The Duchess of Cornwall proved that age is no barrier to learning new tricks today – whether that be dancing or even a little sanding, no less.
Camilla was on a day of engagements in Banbury, Oxfordshire, when she gamely took part in an international dance class in her role as President of the Royal Voluntary Service.
After watching the group, led by Avis Gallager, 72, demonstrate a nifty little number entitled Blackpool Bell, Camilla, also 72, was invited to try her hand at an Israeli circle dance, Zemer Atik.
Camilla then showed off her royal moves as she took part in an International dance class – led by teachers Avis Gallager and Joan Sprittlehouse
Camilla, 72, donned a chic blue tweed suit with an elegant scarf worn around her neck as she arrived in Banbury today
Wryly raising an eyebrow, the royal laughed and said: ‘Nothing ventured and all that…’ She enthusiastically clapped and waved her hands and followed the ladies as they walked round in a circle, jokily muttering to the media: ‘Don’t put me off!’
Avis declared later that Camilla has been a ‘brilliant sport’.
She has been involved in the classes since 2004 and explained that they were a lifeline for many older people, particularly those who have lost their partners, for fun, friendship and companionship, as well as keeping fit.
The oldest dancer was Joan Gottowik, a still youthful 92, who declared it the ‘highlight of my week’.
‘It was wonderful that the duchess took part. Dancing has been brilliant for me, it gets me out from those four walls and keeps me fit.
She was in high spirits as she greeted Catherine Johnstone, the CEO of the Royal Voluntary Service (RVS)
Camilla added a pair of pearl earrings and carried her belongings in a black handbag during the visit
She went on to meet the centre’s staff and volunteer groups, including their youngest volunteers; Amelia, seven, and Bobby, five
Camilla danced alongside those who regularly meet up at the day centre for its various activities including games and quizzes
RVS works to provide help and support for volunteers in hospitals and small community-driven organisations across the UK
This place is a lifeline for many older people round here,’ she said. The Royal Voluntary Service is one of the largest volunteering organisations in the country to date, inspiring and enabling over 3 million people to give their time to help others to meet the needs of the day.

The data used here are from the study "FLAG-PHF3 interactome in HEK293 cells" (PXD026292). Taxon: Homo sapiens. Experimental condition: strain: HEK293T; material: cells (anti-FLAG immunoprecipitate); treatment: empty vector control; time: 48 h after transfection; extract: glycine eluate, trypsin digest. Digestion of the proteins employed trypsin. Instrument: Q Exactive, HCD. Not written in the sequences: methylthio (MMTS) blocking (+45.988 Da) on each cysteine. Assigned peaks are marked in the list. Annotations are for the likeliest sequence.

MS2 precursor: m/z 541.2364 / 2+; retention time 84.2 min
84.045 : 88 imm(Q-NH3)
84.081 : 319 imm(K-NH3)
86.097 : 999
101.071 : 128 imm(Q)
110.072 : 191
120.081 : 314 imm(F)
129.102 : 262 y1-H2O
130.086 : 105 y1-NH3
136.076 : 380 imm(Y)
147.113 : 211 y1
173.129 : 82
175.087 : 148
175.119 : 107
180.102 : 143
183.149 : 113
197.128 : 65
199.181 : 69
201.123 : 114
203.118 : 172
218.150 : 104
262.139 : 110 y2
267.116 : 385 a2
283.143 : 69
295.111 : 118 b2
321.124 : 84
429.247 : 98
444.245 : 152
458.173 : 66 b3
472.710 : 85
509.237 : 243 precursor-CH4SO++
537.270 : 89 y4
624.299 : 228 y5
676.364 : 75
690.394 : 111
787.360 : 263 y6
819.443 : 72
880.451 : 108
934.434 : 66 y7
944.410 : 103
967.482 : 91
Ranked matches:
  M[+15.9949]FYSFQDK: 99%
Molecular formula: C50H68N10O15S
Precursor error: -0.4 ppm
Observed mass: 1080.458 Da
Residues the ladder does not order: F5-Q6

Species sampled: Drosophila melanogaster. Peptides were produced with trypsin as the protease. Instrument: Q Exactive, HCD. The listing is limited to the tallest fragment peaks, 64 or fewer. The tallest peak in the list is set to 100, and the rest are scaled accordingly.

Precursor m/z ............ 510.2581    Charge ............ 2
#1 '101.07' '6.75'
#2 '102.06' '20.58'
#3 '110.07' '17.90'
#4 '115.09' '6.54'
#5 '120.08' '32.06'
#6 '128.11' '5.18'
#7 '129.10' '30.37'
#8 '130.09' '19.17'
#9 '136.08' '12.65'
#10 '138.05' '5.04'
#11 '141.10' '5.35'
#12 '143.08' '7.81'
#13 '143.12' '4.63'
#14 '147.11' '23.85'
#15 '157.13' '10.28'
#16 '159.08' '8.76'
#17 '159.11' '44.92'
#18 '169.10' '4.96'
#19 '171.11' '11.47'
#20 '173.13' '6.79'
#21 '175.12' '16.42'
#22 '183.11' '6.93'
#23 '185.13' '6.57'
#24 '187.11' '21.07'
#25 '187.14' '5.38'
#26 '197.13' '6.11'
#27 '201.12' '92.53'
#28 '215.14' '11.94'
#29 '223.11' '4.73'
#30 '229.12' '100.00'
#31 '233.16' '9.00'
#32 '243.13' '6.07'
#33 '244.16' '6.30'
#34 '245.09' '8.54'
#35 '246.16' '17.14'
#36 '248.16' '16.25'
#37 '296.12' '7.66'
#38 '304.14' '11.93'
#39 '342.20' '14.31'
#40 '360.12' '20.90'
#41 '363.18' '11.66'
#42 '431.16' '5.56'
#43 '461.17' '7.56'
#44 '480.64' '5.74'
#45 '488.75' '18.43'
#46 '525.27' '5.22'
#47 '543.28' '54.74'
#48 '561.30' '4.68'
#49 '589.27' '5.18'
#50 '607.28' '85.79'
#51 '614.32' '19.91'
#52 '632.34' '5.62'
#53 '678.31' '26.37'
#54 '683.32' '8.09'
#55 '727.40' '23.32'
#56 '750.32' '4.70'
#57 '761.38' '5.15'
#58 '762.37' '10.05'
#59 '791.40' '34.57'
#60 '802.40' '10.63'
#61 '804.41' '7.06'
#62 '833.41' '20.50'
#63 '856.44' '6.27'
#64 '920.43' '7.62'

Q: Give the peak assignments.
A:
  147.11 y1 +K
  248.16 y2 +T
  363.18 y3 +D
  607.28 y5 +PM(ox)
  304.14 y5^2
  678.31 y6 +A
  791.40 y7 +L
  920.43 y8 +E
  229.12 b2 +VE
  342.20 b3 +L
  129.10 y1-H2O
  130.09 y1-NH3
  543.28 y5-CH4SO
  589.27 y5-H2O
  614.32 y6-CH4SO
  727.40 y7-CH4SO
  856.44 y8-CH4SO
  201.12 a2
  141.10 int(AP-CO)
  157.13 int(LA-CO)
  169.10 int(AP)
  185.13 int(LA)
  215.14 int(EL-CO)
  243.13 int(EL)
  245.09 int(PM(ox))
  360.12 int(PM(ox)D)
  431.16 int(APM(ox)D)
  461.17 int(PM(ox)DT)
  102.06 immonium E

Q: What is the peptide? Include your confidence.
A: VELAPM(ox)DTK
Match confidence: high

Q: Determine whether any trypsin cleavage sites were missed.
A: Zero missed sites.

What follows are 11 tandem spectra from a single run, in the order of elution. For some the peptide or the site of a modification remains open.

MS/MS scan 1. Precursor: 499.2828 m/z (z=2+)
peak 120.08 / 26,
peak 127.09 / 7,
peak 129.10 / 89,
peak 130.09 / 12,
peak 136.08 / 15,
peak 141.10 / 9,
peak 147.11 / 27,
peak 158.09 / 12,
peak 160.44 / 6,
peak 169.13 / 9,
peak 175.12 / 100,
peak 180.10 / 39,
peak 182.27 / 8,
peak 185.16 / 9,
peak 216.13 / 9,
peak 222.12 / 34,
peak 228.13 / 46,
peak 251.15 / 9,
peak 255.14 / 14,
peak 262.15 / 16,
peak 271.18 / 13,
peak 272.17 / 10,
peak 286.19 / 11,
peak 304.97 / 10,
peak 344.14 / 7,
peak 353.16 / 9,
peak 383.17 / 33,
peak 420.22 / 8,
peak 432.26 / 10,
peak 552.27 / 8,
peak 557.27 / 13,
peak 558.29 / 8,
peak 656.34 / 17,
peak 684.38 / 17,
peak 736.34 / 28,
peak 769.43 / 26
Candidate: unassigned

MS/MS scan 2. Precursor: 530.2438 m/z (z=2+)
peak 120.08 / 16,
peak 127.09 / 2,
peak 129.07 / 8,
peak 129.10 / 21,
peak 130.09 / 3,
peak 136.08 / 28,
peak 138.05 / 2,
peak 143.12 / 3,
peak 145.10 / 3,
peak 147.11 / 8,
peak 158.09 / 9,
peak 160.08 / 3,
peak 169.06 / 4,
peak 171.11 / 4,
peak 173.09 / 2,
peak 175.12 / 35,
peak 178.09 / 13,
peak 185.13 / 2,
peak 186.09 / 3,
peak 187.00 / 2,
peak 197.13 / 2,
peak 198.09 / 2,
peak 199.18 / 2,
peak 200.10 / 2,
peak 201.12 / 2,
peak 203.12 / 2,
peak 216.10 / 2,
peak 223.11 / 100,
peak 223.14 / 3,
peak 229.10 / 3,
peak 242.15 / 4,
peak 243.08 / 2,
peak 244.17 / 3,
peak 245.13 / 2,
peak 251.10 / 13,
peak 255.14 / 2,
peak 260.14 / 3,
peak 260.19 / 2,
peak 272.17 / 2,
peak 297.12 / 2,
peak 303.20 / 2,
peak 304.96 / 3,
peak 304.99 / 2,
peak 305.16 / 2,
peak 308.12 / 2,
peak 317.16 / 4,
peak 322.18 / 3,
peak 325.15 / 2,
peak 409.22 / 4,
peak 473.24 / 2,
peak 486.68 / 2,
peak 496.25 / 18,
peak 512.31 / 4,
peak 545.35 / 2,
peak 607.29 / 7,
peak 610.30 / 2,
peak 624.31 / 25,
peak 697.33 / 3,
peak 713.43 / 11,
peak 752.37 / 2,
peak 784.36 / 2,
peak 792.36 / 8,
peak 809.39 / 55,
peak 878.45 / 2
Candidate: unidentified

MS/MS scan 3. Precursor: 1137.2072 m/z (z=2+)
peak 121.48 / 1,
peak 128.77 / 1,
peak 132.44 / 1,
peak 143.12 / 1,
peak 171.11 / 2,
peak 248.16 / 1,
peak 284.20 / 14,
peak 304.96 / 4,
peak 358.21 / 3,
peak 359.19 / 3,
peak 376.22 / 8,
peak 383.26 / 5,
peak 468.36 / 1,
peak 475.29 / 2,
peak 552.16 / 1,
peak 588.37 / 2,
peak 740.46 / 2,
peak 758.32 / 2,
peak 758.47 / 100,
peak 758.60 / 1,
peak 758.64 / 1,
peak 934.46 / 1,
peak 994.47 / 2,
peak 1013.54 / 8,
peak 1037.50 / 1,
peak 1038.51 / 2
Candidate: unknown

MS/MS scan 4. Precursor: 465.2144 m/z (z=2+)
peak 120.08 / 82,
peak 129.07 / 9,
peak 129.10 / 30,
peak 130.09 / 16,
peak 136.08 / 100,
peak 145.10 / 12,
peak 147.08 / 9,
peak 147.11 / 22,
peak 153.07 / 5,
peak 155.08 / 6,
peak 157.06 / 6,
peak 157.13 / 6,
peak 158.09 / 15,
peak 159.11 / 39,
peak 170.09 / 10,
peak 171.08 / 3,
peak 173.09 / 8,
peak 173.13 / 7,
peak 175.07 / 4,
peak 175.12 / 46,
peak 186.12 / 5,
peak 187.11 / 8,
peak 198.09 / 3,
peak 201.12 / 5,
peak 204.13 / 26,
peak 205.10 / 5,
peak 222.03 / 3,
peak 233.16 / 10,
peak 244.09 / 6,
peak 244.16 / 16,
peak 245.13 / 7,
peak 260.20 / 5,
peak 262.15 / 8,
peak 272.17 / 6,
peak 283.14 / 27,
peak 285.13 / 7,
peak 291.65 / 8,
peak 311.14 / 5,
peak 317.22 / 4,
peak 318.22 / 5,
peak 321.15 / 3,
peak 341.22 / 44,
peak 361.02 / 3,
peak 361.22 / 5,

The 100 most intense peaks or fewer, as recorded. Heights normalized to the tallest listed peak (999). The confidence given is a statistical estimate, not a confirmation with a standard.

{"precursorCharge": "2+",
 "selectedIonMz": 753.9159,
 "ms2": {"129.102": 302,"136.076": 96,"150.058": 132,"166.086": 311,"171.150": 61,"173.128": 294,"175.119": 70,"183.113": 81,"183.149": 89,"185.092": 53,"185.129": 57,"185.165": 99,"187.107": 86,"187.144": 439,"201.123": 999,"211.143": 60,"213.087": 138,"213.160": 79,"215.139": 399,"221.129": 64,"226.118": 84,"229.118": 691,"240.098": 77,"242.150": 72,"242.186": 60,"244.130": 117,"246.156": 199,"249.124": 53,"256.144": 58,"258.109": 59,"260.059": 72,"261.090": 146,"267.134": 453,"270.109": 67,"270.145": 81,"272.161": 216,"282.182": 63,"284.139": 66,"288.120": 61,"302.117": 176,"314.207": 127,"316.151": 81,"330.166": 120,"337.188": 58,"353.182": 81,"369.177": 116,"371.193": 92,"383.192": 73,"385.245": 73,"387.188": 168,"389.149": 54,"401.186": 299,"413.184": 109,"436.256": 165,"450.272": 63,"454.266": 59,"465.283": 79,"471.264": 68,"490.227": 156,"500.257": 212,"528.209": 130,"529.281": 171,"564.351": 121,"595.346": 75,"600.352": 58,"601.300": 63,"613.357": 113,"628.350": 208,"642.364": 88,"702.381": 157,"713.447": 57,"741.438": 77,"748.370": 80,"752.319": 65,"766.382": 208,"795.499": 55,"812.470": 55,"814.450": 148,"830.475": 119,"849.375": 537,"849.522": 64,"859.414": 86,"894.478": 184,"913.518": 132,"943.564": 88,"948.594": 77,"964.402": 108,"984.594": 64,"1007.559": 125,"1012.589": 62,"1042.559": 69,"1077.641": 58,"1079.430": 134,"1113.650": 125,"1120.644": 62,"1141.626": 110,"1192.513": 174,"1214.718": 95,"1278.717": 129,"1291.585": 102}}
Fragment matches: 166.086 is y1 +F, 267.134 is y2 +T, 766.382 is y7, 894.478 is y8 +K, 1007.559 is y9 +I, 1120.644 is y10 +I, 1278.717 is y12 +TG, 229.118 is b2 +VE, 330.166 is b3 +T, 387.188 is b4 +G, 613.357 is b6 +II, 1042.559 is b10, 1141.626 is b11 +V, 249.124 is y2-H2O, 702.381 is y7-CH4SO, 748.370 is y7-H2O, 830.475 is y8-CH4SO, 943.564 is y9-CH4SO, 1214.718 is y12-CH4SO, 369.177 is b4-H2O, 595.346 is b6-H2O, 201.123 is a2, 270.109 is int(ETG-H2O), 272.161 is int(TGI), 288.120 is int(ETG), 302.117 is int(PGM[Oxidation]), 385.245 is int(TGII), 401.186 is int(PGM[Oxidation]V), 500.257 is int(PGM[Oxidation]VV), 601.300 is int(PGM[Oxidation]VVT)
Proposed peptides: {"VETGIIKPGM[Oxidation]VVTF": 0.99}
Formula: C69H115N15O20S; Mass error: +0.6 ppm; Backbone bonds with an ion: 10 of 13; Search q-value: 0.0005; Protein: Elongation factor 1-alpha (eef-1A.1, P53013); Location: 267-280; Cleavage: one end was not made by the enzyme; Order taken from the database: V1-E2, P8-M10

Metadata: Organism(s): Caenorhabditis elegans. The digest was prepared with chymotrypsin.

Nearly 20,000 volunteers a year already give their skills, experience, and time to help people in the community and in hospitals.
The Duchess of Cornwall has been President of the RVS since 2012 and is a passionate believer in ‘active ageing’, encouraging older people to get involved with a variety of community initiatives.
The Duchess, who is RVS’ president, beamed as she arrived at the Cornhill Centre in a pair of knee-high black suede boots
She was greeted at the centre with bouquets of flowers as people lined the streets outside ahead of her arrival
The Cornhill Centre is one of the charity’s community hubs; offering a café and day centre which features games and quizzes
As she left Camilla passed the adjacent garden which will soon evolve into the ‘Banbury as an Age Friendly Town’ (BAFT) Project Garden. She was then gifted an Age Friendly brooch
Camilla chatted to volunteers about the work they did with the centre, and how it benefited those who would otherwise struggle to socialise
The Duchess got fully involved in the centre’s activities as she danced alongside both volunteers and regular attendees
Later Camilla visited Second Time Around, a furniture store and tearoom, which provides opportunities to promote work, social inclusion and independence for adults with learning disabilities.
It sells antiques and reconditioned furniture, lovingly refurbished by the young men and women who work and volunteer there, and Camilla, who has a keen eye for a bargained, couldn’t resist browsing and picking up an armful of gifts for her children and grandchildren.
‘What a wonderful idea this this is,’ she told project manager Nathan Wallis, ‘you need hours to go round this place. It’s my idea of heaven. I am definitely going to nip back privately and have a good snoop around.’
She grinned as she joined a circle and moved along to the music in the centre’s main hall during the visit
The group were all smiles as they posed alongside the Duchess during her short visit to the community centre
Tea and coffee was served at the centre, allowing some participants to take a seat while others enjoyed the dance class
More than two dozen staff and volunteers gathered for a photograph with Camilla during her morning with them
Camilla greeted staff at the Royal Voluntary Service at the Cornhill Centre during her visit to Banbury
In the workshop she was shown the ropes by David Wallington, who has worked at the shop for around five years and was sanding down the legs to a table.
‘You’ll have to show me what to do. I’m not very good at this,’ she warned, before picking up her sander with remarkable gusto.
‘Just like that? Let’s both do it together. You are going a lot faster than me. You’ve obviously got the experience. ‘This could be my new career…..yes, I think that’s suitably sanded now!’
The group danced the morning away as they displayed their best moved during the royal visit
The dancers walked in a circle and clapped their hands to each side during a morning of high-spirited entertainment
Turning to reporters she remarked: ‘There’s nothing I can’t turn my hand to!’
Before she left Camilla enjoyed a cup of tea in the Curiositeas Coffee Shop with some of the team.
Asked whether she would be tempted to dance again, Camilla laughed and demurred, saying: ‘I think I’ve done my dancing for one day!’